If the vibe surrounding your office NCAA pool is like mine this year, there's only one word to really sum it up: deflated. Despite my pleas and reminders to fill out brackets, only eight intrepid Business First souls could work up the energy to join in the fun. Yes, I know, the Louisville Cardinals are playing in the NIT this year, and March Madness just isn't the same after the NCAA's punishment last month.
It turns out Chairman and CEO Steve Trager wasn't the highest-paid executive at Republic Bancorp in 2017, according to the company's annual shareholder proxy filed this week with the Securities and Exchange Commission. Trager's total compensation package amounted to $545,525 last year, which was an 8 percent increase from 2016. He received a modest base salary increase - to $376,502 - and a sizable increase in bonus to $129,500 from $92,500 last year.
Several of Humana Inc.'s top executives received hefty increases to their total compensation in 2017 - with the exception of CEO Bruce Broussard. In fact, Broussard saw his 2017 compensation package remain essentially flat compared to the previous year. He took home a total package of about $19.8 million, just about $40,000 more than his 2016 compensation. His base salary grew slightly to $1.27 million, but his stock awards shrunk to $10.2 million vs. $11.8 million a year ago.
Muck Rack makes it simple to find people, tweets, or articles that mention any name, keyword, company, hashtag etc. We've compiled this guide to help you make the most of your search.
Selecting a term
Start searching tweets, articles from media outlets, articles mentioned in tweets, journalists'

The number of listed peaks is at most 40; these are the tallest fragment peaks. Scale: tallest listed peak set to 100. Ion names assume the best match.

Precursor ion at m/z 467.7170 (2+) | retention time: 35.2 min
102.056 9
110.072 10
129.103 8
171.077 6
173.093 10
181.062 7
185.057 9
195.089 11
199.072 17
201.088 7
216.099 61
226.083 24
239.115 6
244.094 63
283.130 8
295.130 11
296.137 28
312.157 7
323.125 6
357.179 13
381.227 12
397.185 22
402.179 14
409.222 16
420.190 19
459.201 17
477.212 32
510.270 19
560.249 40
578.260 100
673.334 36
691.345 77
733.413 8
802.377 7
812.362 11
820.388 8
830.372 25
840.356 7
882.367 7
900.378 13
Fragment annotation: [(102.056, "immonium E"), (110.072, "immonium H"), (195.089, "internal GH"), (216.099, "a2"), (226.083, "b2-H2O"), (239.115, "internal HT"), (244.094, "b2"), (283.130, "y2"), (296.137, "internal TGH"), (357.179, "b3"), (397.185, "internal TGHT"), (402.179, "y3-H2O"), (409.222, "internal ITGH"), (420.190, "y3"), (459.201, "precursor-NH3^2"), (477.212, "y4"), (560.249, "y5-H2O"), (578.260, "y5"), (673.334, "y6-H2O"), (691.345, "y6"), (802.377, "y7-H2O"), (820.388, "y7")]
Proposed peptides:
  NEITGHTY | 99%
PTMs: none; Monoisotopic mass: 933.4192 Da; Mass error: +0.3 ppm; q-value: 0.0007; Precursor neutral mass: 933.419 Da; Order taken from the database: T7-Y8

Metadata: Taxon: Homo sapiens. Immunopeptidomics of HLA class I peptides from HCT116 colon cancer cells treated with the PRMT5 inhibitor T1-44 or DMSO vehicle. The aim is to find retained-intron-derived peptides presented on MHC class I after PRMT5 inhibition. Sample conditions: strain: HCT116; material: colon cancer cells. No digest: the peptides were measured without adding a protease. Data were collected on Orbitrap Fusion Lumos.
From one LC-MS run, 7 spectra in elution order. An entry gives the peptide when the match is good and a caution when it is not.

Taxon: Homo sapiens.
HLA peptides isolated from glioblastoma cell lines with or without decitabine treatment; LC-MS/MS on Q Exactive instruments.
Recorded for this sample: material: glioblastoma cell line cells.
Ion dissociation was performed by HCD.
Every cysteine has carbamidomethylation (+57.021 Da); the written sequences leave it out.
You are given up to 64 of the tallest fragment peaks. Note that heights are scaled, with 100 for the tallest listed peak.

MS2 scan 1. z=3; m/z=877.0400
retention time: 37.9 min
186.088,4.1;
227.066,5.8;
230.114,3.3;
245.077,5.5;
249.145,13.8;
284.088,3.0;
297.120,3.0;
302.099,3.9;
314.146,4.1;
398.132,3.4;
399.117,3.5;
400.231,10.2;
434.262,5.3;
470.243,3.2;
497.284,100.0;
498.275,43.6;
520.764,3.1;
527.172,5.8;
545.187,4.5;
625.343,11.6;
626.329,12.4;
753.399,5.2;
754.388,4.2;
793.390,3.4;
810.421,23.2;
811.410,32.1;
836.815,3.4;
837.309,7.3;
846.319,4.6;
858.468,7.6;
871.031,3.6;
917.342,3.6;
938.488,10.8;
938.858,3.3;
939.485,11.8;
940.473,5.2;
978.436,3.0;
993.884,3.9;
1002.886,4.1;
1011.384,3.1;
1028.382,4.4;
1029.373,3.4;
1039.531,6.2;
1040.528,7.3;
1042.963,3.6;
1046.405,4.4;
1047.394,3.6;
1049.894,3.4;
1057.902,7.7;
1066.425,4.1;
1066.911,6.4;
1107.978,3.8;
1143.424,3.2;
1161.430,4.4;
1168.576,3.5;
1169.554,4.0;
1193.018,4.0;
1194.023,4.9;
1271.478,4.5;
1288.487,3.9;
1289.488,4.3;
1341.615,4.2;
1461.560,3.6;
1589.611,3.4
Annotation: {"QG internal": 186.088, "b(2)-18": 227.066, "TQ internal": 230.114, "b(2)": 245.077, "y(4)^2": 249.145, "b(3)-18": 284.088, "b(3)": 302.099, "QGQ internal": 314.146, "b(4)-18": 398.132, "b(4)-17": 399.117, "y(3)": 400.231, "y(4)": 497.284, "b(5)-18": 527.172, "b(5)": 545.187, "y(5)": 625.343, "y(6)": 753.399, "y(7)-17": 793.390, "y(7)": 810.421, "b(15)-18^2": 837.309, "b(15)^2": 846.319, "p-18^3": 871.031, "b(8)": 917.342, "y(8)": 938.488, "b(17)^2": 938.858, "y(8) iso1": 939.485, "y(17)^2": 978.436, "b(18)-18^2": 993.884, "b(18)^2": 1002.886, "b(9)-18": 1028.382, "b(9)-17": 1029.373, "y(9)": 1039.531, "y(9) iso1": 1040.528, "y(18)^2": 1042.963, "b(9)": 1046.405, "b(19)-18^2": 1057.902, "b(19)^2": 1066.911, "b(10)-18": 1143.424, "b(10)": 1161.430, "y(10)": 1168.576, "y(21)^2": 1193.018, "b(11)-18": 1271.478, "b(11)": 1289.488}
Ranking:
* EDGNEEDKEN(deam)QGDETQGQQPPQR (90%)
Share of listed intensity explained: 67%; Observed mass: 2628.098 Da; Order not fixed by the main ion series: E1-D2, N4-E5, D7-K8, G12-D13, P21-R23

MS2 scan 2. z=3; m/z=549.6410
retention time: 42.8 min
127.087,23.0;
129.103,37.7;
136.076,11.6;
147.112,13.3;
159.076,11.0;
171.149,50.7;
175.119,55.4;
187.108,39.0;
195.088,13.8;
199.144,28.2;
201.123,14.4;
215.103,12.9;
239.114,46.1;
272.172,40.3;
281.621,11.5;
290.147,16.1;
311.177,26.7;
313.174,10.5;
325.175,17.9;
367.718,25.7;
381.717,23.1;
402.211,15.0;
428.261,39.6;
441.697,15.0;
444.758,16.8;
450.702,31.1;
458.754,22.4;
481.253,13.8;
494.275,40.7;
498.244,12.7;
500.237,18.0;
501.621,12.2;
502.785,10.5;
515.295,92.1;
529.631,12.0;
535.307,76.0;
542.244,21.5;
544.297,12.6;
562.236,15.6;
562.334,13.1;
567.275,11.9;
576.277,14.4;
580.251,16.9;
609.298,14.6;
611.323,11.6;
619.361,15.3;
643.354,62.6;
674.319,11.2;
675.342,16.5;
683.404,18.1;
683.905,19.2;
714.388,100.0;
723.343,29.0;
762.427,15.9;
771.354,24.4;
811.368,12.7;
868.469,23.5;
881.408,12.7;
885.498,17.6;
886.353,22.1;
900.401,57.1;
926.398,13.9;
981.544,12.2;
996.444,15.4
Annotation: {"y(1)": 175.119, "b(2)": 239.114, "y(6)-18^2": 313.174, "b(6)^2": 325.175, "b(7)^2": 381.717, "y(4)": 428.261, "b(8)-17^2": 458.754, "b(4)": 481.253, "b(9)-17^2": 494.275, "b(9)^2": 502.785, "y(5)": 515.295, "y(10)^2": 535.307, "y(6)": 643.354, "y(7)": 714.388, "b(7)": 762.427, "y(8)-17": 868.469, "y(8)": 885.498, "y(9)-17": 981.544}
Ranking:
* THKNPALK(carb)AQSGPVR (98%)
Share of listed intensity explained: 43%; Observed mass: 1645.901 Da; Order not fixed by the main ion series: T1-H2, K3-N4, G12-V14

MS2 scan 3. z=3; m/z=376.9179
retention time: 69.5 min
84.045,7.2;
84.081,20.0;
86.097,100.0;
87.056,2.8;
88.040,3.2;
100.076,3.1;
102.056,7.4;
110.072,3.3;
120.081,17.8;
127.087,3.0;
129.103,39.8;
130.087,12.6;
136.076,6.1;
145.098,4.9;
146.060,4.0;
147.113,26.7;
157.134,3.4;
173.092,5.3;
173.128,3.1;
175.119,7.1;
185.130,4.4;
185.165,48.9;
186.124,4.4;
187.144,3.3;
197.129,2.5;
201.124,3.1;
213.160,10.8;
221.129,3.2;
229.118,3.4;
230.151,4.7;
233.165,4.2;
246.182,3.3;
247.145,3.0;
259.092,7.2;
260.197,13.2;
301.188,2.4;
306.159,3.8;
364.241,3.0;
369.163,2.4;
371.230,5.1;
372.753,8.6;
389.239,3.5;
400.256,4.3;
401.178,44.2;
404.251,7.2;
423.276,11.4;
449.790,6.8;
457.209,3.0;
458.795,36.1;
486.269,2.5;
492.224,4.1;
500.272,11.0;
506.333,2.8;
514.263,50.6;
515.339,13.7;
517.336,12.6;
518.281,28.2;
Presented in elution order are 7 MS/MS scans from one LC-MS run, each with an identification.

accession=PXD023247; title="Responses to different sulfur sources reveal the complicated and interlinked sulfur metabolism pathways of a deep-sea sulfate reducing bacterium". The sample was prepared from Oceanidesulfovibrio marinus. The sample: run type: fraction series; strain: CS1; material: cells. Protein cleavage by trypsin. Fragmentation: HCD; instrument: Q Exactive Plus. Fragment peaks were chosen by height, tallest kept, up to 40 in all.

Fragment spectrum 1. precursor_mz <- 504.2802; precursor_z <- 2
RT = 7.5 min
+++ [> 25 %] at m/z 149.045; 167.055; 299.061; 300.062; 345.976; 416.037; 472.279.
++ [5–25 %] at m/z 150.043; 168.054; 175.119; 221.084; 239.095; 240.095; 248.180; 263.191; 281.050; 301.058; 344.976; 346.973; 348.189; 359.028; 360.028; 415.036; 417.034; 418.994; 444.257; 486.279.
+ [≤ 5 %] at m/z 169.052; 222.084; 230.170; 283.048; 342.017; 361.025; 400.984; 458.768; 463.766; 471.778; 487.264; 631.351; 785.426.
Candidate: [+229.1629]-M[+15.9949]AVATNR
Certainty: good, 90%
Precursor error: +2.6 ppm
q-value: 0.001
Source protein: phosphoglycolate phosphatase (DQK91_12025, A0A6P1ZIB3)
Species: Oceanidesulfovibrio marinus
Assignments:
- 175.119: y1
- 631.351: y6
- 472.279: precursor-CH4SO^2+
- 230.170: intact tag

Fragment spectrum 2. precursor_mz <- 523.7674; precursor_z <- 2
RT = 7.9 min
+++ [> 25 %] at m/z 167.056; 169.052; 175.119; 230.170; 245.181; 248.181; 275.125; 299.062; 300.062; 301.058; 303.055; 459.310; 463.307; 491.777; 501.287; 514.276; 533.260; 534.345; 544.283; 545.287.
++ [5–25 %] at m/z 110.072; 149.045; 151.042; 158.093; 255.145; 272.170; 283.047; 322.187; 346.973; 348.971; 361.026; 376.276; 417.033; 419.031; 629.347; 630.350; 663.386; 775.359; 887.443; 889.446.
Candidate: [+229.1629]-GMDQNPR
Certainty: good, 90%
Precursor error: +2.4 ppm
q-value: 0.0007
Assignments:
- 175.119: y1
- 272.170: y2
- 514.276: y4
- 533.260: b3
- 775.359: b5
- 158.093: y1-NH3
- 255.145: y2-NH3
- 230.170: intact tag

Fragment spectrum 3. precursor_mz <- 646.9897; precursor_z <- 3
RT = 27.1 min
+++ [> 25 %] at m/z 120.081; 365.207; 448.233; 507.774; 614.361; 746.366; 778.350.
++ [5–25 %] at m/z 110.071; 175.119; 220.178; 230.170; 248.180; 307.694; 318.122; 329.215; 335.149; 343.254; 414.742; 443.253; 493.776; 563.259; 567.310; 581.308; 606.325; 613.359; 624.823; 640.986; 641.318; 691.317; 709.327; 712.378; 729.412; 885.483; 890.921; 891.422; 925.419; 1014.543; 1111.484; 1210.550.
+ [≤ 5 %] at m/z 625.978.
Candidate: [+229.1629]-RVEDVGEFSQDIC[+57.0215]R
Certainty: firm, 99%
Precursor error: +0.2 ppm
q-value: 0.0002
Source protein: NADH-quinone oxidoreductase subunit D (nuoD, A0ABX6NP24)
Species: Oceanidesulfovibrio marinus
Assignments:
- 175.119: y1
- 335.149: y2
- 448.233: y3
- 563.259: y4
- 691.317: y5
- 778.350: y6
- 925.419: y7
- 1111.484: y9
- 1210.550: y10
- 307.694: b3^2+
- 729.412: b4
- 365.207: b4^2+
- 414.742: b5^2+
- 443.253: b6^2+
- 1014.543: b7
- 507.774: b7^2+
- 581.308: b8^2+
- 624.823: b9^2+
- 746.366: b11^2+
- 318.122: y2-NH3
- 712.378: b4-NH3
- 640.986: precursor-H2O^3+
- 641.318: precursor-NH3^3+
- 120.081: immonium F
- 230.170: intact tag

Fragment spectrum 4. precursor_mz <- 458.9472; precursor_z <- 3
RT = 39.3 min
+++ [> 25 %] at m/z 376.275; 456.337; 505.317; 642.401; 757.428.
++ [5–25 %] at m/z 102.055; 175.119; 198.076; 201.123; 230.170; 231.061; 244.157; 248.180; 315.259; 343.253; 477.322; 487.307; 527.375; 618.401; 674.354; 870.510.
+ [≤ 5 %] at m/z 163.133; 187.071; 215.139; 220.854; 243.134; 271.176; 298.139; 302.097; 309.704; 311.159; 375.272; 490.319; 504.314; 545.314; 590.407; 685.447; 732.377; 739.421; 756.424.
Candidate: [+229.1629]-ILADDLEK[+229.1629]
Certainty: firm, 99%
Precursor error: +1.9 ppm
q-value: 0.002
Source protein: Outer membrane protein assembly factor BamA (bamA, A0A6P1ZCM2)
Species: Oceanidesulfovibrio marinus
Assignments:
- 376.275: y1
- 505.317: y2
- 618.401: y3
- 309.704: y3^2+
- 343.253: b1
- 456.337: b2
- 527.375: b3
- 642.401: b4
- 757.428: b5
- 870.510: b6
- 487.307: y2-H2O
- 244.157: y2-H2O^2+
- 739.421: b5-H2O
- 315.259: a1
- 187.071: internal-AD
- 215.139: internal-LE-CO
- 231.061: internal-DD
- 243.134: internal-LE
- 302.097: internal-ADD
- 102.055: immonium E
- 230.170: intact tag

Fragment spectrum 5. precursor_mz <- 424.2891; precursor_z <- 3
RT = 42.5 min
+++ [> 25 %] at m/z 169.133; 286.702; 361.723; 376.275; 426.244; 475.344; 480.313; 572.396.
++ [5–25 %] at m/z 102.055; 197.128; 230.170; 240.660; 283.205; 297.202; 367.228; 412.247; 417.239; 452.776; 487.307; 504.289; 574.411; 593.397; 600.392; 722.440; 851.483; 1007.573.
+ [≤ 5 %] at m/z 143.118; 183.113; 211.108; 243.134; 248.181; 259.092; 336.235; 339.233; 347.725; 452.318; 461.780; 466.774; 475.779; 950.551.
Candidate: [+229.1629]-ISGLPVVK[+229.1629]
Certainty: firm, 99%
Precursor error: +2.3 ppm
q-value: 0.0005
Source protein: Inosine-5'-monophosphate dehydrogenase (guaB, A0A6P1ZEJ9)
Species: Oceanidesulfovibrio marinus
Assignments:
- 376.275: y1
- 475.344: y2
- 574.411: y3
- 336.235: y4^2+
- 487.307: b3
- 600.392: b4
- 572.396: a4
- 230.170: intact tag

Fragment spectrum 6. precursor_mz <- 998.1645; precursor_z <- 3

names, titles and bios with some suggested searches:
Companies or Topics (e.g. iPhone, Microsoft)
Phrases (e.g. "cloud computing") — use quotes to keep the terms together
Twitter handles (e.g. @username) — returns those who have mentioned or replied to
Names (e.g. "David Pogue")
Hashtags (e.g. #sxsw, #london2012)
Bio details (e.g. vegan, Olympics, father)
Muck Rack's Advanced Search allows for many boolean operators.
Find results that mention multiple specified terms, use AND or
+. For example, ensure each result contains both Elon Musk and Mark Zuckerberg by
searching Musk AND Zuckerberg or Musk + Zuckerberg.
Use the operators OR or , to broaden your search when you'd like either of
multiple terms to appear in results. (This is the default behavior of our search when no operators
are used). For example, results will contain either cake or cookie by searching cake OR cookie or cake,cookie
Use NOT or - to subtract results from your search. For
example, searching Disney will yield results about the Walt Disney Company as well as Walt Disney
World Resort. To exclude mentions of Disney World, search for Disney -World or Disney
When using one of these operators with a phrase, enclose it in quotation marks. For example, you can
find results about smartphones excluding Apple's iPhone 4S by searching smartphone -"iPhone
Exact case matching or punctuation
If you're searching for a brand name or keyword that relies on specific punctuation marks or capitalization, you can
find results that match your exact query by adding matchcase: before the keyword you're searching for, like matchcase:E*TRADE .
Use parentheses to separate multiple
boolean phrases. For example, to find journalists talking about having fun in Disney World or
Disneyland, search for ("disney world" OR disneyland) AND fun.
An asterisk can be used to search for any variation of a root word truncated by the asterisk. For example, searching for admin* will return results for administrator, administration, administer, administered, etc.
A near operator is an AND operator where you can control the distance between the words. You can vary the distance the near operation uses by adding a forward slash and number (between 0-99) such as strawberries NEAR/10 "whipped cream", which means the strawberries must exist within 10 words of "whipped cream".